Patient-derived organoids (PDOs) have the potential to make personalized medicine significantly more successful, by serving as predictors for individualized tumor treatment responses. Partly, this is because of their convenient development timeline; personalized organoids can be grown within weeks from the time of biopsy, providing a way forward for precision medicine.
7 Ovarian cancer PDOs, for example, have shown promise as important tools for clinical decision making; 36 whole-genome characterized PDOs from 23 patients were studied, and organoid responses to chemotherapeutics were compared with those of the patients. Organoids were subject to a range of treatments, including drugs that would not be expected to be effective for the tumor type (based on whole-genome sequencing data).8 Importantly, clinical response scores and PDO drug responses to a combination treatment were correlated, and a high responsiveness to at least one tested drug was identified. PDO subtypes can also be genetically manipulated, allowing researchers to probe the effect of individual genes and entire gene cassettes on other gene expression patterns, functions and interactions, as well as drug effects across a greater variety of disease states and genetic environments.9,10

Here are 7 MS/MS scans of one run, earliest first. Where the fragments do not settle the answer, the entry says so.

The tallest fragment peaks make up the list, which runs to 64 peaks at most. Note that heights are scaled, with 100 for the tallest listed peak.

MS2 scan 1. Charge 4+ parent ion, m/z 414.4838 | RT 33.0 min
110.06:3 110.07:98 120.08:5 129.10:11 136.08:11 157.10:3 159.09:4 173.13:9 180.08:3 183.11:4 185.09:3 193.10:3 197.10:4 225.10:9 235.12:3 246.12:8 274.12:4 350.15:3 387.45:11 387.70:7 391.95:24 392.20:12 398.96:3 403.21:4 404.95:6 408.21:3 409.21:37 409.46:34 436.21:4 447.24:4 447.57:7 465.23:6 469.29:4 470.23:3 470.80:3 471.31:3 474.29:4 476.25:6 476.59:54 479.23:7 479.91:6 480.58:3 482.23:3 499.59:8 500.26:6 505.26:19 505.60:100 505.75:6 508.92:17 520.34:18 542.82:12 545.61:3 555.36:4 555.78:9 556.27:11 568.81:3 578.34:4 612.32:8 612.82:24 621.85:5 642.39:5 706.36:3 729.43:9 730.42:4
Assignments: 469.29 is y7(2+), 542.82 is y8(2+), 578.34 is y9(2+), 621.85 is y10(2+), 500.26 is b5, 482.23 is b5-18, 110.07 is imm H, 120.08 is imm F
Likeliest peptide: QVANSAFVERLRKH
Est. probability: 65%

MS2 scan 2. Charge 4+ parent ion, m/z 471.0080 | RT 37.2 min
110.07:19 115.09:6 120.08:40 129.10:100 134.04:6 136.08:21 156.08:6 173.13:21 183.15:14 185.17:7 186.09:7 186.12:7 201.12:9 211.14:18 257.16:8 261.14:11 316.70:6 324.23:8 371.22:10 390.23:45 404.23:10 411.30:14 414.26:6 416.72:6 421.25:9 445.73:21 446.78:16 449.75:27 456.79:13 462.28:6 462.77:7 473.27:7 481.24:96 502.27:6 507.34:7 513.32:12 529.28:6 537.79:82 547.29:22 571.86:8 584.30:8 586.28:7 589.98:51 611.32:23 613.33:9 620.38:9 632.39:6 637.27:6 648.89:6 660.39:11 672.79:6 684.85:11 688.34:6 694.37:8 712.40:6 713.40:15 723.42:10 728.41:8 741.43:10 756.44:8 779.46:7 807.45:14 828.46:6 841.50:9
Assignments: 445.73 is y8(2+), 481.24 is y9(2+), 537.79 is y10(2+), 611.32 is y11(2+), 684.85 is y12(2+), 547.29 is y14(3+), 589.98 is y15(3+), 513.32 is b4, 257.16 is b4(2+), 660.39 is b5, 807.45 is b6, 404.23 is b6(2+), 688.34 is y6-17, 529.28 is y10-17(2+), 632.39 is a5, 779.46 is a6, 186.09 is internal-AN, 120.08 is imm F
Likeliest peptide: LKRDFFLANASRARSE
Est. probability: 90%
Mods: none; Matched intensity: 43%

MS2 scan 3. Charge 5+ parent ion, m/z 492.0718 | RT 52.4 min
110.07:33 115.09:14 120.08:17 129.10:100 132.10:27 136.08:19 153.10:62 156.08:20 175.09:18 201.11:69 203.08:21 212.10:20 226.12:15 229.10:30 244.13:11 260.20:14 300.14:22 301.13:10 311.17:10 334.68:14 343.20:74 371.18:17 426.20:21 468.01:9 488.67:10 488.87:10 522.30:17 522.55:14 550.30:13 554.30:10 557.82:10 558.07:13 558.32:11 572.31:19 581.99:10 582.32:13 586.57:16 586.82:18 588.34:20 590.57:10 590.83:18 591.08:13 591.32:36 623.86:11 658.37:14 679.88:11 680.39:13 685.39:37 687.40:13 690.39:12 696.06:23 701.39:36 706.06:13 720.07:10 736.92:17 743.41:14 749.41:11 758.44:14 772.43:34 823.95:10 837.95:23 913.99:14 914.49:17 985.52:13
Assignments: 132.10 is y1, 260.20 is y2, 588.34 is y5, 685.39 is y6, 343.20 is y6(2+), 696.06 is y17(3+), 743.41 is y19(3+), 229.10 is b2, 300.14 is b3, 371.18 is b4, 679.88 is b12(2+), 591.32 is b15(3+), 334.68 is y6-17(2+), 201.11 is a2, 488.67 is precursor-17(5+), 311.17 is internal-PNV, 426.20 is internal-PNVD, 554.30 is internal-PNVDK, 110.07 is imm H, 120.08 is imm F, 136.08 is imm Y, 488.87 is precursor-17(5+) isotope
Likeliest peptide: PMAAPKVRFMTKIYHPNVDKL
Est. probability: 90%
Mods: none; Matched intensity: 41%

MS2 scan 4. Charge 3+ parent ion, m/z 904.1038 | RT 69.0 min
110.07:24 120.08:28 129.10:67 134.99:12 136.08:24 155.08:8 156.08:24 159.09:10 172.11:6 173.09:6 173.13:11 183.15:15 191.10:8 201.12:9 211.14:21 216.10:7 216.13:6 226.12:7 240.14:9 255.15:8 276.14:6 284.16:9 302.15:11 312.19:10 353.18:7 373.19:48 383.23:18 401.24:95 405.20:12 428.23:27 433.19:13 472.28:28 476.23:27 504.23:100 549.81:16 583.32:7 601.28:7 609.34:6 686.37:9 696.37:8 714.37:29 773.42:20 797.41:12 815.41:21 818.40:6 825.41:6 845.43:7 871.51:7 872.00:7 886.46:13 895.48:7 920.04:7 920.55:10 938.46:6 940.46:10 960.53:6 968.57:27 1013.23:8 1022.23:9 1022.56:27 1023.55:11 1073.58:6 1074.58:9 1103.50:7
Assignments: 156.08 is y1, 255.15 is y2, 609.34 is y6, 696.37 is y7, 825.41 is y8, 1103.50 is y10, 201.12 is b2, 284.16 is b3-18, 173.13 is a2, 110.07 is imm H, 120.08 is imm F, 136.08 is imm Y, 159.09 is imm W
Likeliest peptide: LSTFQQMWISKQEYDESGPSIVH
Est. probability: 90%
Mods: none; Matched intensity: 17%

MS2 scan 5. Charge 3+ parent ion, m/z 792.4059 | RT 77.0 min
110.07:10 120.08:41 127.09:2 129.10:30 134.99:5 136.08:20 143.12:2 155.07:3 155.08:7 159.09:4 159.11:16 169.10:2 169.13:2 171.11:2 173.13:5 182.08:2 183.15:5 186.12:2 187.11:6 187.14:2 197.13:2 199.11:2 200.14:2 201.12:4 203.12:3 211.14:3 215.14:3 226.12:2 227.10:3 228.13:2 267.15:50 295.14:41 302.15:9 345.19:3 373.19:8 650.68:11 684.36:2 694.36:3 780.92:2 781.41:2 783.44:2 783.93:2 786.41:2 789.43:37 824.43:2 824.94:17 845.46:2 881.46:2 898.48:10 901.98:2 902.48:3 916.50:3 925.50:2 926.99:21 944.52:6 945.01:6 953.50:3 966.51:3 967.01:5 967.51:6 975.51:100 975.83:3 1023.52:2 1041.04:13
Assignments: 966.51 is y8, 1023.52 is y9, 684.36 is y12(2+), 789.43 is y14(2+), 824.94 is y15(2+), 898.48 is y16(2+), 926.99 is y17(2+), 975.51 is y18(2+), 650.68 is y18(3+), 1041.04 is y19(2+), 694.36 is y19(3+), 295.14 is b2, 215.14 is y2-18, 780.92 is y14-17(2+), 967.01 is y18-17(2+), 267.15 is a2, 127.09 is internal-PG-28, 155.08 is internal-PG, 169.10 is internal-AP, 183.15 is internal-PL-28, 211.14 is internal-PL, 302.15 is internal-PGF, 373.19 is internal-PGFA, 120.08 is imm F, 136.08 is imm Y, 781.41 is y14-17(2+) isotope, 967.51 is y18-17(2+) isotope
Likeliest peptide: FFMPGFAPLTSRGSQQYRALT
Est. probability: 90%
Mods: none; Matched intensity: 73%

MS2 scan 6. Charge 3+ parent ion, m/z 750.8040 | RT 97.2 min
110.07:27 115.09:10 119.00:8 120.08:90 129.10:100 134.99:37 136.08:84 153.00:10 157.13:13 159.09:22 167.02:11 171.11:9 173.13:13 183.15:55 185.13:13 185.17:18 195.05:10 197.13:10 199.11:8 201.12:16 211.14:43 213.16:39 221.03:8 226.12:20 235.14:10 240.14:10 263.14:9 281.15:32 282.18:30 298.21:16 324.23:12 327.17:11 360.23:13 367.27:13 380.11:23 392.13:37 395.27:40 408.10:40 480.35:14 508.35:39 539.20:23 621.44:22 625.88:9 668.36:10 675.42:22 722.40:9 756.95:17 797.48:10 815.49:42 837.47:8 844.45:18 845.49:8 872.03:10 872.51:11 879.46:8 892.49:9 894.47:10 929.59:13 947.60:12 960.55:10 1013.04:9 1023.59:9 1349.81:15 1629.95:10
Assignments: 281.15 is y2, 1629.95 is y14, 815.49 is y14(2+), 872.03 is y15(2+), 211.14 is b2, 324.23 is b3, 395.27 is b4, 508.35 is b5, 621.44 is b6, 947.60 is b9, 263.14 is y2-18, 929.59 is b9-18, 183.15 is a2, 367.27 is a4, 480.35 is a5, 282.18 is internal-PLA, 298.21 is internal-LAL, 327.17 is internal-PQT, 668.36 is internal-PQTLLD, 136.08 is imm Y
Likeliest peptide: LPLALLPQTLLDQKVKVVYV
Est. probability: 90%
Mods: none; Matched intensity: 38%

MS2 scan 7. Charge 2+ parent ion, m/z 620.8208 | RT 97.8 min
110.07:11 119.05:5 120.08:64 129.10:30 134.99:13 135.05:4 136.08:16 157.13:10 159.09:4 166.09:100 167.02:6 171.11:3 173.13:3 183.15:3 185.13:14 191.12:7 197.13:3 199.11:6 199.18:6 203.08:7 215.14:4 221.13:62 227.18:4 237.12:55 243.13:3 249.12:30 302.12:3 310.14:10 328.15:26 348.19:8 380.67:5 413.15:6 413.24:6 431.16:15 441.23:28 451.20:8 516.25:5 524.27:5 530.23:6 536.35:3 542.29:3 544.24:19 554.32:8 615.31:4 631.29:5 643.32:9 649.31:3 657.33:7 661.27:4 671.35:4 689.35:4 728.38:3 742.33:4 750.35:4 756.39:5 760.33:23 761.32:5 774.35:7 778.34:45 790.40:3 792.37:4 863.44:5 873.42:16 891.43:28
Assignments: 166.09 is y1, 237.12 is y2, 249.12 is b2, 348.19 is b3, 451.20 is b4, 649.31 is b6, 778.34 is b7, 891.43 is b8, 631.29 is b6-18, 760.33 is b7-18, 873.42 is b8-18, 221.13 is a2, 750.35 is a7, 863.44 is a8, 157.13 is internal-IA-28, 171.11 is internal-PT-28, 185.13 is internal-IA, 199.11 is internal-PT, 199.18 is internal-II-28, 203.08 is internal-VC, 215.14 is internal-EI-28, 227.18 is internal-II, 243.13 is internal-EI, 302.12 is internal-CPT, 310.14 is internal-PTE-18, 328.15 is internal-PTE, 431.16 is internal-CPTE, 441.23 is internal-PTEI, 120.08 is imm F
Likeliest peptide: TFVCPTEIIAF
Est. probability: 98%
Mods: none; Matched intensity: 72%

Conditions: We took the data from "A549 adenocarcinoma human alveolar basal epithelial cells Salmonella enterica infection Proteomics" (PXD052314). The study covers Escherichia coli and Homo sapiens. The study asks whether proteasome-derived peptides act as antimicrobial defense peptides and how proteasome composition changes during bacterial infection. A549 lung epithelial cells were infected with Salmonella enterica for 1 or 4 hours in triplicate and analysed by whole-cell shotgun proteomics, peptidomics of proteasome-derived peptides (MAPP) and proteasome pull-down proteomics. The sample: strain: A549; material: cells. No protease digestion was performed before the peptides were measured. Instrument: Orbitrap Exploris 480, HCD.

Organoid Culture Handbook

While methods for generating organoids are still evolving, presently they are providing exciting and more accurate systems that are advancing our understanding of basic organ biology and tissue regeneration. Download this handbook to learn more about optimizing organoid culture conditions, tissue specific organoids and troubleshooting recommendations for culture.

View Handbook
Tumor heterogeneity remains one of the biggest challenges for cancer treatment. As a result of this heterogeneity, PDOs derived from different locations within the same tumor show differential responses.
8 With this in mind, one might wonder how to go about defining an “acceptable” level of predictivity. For Else Driehuis, researcher at the Clevers group at Hubrecht Institute and clinical molecular biologist in pathology in training at the University Medical Center Utrecht, the answer is straightforward: “I believe a reasonable measure is quite simple actually: it should perform better than what we have now. Simply, we can show that for a particular patient subset, for a particular drug, we can do better than the current selection criteria. That criteria may simply be a tumor type and stage in the clinic. Let’s say all patients with disease X in stage Y get radiotherapy as the standard of care. 40% of them will benefit, the others don’t. If, based on organoid screens we can get that number up, then implementing the use of organoids should be worth it.”

For Driehuis and her colleagues, this goal has driven the development of a wide range of organoids, including pancreatic cancer organoids